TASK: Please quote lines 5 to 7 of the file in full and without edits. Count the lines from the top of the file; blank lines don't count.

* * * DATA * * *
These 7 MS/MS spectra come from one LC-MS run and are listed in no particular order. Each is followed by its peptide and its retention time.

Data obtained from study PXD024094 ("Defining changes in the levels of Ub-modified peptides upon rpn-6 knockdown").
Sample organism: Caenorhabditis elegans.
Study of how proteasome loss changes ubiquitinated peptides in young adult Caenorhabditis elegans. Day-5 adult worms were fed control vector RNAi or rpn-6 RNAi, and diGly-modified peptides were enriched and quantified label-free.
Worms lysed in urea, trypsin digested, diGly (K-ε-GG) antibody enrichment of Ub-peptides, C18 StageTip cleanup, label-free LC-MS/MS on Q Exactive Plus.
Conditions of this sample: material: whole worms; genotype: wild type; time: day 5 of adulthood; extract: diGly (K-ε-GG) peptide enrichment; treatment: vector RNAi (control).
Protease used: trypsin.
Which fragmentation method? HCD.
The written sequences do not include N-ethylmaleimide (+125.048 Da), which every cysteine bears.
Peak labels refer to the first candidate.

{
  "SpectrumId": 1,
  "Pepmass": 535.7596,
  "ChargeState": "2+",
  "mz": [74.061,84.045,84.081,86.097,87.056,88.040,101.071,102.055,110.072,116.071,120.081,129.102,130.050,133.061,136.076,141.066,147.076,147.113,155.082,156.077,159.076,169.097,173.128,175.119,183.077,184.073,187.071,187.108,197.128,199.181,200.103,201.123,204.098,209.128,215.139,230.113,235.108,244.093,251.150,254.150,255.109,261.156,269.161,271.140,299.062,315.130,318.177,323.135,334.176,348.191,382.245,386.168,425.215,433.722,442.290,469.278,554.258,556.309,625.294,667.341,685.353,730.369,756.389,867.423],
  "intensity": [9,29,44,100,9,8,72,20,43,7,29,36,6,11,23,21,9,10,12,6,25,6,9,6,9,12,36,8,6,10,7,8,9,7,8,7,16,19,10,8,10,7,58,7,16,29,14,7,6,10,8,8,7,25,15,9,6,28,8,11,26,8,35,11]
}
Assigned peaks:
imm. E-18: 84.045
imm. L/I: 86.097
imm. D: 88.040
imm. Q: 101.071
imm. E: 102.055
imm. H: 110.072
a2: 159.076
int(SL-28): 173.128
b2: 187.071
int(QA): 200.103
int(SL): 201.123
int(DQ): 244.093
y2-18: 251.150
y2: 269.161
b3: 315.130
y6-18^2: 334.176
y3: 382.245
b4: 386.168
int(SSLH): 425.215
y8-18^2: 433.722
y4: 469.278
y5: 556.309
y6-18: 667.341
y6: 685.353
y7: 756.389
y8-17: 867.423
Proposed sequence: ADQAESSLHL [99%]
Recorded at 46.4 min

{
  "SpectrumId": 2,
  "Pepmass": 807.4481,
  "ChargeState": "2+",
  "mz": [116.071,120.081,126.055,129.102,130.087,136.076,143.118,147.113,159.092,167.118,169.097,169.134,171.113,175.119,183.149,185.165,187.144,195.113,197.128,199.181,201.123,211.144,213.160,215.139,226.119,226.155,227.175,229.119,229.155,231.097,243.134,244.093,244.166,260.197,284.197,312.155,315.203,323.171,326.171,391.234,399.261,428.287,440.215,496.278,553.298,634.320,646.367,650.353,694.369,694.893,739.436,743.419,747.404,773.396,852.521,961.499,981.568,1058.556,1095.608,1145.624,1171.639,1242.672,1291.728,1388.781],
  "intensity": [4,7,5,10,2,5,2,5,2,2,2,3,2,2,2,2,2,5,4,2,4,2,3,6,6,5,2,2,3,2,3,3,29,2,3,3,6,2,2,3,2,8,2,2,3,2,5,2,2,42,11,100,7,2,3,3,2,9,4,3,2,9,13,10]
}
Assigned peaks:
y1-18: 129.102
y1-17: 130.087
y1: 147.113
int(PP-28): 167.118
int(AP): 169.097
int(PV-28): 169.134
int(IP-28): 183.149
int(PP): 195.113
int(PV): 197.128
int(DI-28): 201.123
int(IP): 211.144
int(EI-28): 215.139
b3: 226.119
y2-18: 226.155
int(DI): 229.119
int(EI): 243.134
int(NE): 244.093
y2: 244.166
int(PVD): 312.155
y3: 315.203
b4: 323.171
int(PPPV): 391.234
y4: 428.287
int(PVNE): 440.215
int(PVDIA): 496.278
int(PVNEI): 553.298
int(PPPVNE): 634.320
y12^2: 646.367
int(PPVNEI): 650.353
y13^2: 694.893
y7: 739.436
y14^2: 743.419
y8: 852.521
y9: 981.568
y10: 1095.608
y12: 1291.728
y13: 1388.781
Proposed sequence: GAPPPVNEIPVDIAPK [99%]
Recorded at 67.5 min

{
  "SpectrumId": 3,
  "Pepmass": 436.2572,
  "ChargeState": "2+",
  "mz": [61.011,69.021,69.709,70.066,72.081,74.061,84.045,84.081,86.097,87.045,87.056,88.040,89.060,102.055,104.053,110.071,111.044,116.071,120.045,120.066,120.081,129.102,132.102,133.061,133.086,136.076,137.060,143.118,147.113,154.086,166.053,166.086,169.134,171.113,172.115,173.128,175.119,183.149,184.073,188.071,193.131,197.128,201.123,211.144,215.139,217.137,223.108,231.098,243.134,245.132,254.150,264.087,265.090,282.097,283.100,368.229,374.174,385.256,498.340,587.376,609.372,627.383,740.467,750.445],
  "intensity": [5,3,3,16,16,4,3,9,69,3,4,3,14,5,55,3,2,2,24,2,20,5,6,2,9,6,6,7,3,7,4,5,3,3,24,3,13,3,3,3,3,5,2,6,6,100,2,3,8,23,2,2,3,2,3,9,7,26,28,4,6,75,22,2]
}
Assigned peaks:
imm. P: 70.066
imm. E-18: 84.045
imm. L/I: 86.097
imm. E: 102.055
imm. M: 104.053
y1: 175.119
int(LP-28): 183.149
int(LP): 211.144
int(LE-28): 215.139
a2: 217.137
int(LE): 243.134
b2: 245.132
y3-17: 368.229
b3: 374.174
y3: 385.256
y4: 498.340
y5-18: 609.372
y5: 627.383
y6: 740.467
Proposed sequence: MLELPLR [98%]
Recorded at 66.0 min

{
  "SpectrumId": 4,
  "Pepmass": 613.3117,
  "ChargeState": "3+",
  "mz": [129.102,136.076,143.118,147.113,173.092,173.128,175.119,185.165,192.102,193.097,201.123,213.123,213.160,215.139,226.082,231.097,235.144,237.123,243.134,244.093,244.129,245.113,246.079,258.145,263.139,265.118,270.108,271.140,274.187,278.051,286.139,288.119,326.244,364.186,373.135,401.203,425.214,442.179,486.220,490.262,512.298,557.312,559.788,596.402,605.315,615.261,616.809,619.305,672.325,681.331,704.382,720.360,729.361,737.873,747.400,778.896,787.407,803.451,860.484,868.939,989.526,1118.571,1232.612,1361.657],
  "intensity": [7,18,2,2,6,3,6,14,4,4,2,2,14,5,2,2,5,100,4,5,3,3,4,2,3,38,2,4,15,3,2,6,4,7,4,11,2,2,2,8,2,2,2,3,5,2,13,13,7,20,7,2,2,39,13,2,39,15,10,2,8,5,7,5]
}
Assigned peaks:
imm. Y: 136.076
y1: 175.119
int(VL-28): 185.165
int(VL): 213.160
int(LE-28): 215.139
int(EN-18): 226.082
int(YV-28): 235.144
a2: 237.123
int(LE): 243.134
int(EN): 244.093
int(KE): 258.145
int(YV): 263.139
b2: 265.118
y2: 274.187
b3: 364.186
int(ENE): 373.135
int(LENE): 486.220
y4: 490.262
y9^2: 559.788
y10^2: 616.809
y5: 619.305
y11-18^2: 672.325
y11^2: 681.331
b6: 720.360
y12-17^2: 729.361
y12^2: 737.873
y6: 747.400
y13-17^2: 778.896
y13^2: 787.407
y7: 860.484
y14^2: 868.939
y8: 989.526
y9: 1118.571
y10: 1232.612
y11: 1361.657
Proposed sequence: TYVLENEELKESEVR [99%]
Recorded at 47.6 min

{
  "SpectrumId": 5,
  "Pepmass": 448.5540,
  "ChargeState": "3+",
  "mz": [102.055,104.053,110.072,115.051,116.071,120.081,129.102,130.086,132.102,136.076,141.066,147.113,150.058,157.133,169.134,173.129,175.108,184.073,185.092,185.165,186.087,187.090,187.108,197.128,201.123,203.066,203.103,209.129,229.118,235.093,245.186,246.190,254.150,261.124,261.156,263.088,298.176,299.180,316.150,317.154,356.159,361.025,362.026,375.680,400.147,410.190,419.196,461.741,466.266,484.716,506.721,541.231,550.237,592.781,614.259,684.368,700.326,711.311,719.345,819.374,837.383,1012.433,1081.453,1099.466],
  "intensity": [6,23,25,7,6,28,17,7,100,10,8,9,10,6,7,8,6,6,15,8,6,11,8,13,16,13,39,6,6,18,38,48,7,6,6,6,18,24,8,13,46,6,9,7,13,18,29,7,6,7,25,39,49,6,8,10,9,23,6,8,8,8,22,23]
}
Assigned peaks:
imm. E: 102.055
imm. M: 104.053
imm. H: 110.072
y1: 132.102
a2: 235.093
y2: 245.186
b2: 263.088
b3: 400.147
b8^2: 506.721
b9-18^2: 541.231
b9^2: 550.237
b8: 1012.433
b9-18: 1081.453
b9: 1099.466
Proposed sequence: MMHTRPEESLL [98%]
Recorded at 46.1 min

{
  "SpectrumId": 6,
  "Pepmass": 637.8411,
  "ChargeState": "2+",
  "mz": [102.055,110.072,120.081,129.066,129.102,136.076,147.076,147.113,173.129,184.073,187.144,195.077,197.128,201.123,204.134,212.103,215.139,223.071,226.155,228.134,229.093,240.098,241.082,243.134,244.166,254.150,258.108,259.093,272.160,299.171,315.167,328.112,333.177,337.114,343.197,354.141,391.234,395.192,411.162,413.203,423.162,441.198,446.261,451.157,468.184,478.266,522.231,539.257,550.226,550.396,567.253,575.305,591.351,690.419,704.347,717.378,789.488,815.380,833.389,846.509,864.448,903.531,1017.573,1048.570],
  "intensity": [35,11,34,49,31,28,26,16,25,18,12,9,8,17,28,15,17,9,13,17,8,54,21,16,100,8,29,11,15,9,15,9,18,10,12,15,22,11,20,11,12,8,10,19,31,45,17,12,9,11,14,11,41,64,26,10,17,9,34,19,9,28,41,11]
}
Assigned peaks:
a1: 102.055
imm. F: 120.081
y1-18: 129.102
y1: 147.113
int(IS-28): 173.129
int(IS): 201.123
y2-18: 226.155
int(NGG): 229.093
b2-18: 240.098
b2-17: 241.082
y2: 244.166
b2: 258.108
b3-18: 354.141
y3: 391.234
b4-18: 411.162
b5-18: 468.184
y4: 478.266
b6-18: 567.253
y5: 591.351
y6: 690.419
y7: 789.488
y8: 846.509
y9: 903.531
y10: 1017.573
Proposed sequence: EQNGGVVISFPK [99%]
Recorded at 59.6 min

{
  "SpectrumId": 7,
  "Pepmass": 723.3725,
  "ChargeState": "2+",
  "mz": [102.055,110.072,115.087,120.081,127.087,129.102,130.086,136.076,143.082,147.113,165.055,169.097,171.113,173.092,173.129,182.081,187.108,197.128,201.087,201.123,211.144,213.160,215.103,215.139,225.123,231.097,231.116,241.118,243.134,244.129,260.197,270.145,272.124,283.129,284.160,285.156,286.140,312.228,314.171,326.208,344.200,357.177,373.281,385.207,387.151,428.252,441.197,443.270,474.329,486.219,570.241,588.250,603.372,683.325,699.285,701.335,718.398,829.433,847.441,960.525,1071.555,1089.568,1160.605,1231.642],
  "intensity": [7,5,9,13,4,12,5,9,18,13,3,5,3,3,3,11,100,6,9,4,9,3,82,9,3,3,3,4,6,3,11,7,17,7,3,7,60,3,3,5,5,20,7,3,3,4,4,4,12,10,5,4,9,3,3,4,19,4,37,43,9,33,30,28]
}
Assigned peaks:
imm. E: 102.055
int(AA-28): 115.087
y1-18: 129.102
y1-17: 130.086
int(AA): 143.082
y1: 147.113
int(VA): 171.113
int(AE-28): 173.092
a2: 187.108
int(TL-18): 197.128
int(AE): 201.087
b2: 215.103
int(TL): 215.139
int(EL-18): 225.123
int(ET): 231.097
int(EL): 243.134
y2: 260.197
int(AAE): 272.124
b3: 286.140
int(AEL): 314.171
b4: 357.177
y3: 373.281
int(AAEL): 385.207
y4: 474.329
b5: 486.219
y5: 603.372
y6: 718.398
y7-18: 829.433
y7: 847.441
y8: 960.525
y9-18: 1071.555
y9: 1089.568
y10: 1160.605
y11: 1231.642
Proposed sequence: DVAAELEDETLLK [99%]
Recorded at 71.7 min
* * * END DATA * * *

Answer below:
Worms lysed in urea, trypsin digested, diGly (K-ε-GG) antibody enrichment of Ub-peptides, C18 StageTip cleanup, label-free LC-MS/MS on Q Exactive Plus.
Conditions of this sample: material: whole worms; genotype: wild type; time: day 5 of adulthood; extract: diGly (K-ε-GG) peptide enrichment; treatment: vector RNAi (control).
Protease used: trypsin.